Strategic Debates Within Putin’s Russia

Few would seek to deny that open political dissent in Russia today is not exactly welcomed by those in power. But I think it important to point out that, side by side with the overt repression of political opposition, debates over critical areas of policy that are highly classified as top secret none the less find loud echos in the press. The hawks do not have it all their own way, particularly at a time of tight budget constraints on military spending.

On 6 October, for example, within the pages of one establishment newspaper, Nezavisimaya gazeta, two statements appeared that completely contradicted one another.

The one – forming a large segment of an article reviewing the wide range of threats to Russian security, foreign and domestic – appears under the name of Aleksandr Bartosh (“Razvedka Rossii v protivostoyanii gibridnym ugrozam”) in the section devoted to foreign intelligence matters. It boldly asserts that Russia faces a critical threat that the United States will abandon the ABM treaty signed as part of the SALT agreement in 1972 by Richard Nixon. This severely limited the construction and deployment of anti-missile defences. The Russians broke that treaty blatantly only a few years later. This was often cited as justification when Ronald Reagan decided to escape from its confines with the Strategic Defense Initiative (Star Wars, in Edward Kennedy’s inflammatory phrase, doubtless borrowed from someone else). SDI was used as a negotiating lever to get the Russians to give up intermediate range missiles targeting Western Europe (the SS-20). SDI was later given a further boost by Condoleezza Rice under the Presidency of George Bush Jr.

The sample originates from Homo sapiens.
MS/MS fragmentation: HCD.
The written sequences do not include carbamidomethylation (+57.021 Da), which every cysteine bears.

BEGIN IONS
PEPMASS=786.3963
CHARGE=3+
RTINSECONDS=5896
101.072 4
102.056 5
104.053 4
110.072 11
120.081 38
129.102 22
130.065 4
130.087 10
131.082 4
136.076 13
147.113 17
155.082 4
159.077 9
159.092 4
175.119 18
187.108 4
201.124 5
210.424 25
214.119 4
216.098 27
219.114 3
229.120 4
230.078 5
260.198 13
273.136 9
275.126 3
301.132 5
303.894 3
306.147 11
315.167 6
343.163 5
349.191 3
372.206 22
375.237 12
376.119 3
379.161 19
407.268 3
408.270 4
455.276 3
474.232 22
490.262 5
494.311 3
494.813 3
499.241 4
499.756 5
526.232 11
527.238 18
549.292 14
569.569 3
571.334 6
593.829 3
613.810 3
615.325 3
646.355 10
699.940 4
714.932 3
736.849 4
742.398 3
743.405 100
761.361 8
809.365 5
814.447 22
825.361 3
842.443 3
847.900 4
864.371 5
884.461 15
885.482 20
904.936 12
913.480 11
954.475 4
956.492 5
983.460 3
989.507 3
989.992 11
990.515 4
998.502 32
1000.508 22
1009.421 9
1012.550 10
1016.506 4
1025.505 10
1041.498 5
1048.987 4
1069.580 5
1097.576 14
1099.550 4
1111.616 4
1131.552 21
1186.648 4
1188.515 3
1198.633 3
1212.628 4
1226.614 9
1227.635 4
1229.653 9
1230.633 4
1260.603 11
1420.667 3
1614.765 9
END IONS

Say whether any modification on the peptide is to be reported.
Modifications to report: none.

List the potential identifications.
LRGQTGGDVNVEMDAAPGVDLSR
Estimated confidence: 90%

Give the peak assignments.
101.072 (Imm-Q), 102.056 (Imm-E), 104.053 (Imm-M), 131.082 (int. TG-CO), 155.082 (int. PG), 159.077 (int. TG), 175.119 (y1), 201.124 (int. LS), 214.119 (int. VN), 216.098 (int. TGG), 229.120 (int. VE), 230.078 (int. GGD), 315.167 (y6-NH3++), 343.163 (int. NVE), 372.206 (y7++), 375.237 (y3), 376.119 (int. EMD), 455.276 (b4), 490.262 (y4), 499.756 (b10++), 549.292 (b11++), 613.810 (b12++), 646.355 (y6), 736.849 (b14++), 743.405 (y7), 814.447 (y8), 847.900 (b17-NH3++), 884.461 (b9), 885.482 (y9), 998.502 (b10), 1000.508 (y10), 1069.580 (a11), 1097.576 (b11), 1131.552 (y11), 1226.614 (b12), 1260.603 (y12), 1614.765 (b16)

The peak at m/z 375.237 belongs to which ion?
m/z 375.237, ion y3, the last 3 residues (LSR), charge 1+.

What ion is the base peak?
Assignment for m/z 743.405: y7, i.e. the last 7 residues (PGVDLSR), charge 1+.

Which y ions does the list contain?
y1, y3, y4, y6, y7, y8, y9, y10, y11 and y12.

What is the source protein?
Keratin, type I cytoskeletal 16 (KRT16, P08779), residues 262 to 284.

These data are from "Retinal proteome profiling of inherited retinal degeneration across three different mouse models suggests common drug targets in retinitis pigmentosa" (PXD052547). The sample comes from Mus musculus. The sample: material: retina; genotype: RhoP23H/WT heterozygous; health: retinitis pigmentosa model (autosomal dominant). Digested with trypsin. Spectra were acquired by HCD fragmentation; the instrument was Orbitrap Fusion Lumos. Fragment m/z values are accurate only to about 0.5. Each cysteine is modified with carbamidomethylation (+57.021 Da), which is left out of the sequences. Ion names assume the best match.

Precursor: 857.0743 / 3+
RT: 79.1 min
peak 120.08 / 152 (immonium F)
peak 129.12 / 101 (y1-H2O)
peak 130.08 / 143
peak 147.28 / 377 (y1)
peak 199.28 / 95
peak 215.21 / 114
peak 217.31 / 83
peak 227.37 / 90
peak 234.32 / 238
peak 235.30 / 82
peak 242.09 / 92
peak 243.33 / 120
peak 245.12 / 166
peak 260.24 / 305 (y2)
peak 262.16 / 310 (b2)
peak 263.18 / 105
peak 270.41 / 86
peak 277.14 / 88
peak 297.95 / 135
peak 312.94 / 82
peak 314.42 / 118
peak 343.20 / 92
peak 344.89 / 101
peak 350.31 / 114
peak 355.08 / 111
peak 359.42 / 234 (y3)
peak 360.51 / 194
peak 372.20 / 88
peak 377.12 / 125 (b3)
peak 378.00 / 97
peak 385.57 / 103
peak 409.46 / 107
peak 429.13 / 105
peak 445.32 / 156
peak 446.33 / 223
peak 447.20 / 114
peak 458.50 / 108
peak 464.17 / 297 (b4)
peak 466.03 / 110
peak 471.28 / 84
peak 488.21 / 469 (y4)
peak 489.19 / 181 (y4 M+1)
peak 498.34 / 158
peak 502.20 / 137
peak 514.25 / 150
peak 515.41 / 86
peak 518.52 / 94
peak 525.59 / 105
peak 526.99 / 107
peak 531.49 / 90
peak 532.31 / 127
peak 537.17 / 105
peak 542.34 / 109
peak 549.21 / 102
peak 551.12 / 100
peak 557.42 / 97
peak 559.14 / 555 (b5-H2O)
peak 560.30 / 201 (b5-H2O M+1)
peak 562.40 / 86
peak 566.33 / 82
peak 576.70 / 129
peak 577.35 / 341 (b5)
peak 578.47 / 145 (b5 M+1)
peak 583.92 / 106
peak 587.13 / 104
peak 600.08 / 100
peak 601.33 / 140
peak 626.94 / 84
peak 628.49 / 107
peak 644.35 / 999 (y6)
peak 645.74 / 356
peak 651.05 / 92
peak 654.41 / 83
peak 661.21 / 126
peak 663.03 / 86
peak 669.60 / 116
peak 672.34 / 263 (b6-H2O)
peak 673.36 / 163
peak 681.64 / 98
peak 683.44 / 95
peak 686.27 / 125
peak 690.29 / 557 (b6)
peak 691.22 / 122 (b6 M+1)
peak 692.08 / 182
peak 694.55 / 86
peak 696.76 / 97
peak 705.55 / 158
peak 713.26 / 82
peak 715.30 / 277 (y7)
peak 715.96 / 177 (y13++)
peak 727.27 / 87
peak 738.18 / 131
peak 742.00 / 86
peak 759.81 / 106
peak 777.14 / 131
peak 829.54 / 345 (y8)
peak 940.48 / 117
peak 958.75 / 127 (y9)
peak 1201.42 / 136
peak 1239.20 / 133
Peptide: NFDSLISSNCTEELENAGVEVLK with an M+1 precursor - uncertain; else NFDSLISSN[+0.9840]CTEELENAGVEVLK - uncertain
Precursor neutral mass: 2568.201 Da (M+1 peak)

Were the Americans to break out, Bartosh envisages the neutralisation of Russian strategic nuclear capabilities. Putin and his successors would be defenceless. He therefore presses home the need for timely strategic early warning systems.

In contrast, the other statement, directly conflicting with these assertions, appears under the name of a senior military analyst, Aleksandr Khramchikhin (“Yadernyi bespredel pora prekrashchat’). This Aleksandr is inclined to believe that the continued proliferation of nuclear weapons is the major threat and dismisses out of hand the idea that the Americans can do anything serious about neutralising Russia’s offensive nuclear systems. To him “even the prospect of an American anti-missile defence is, basically, a myth.” (This is what former US Defense Secretary Harold Brown, a physicist, had believed since the late 1950s. So it has a sound pedigree.) The state of play in this debating game thus appears to be ‘deuce’.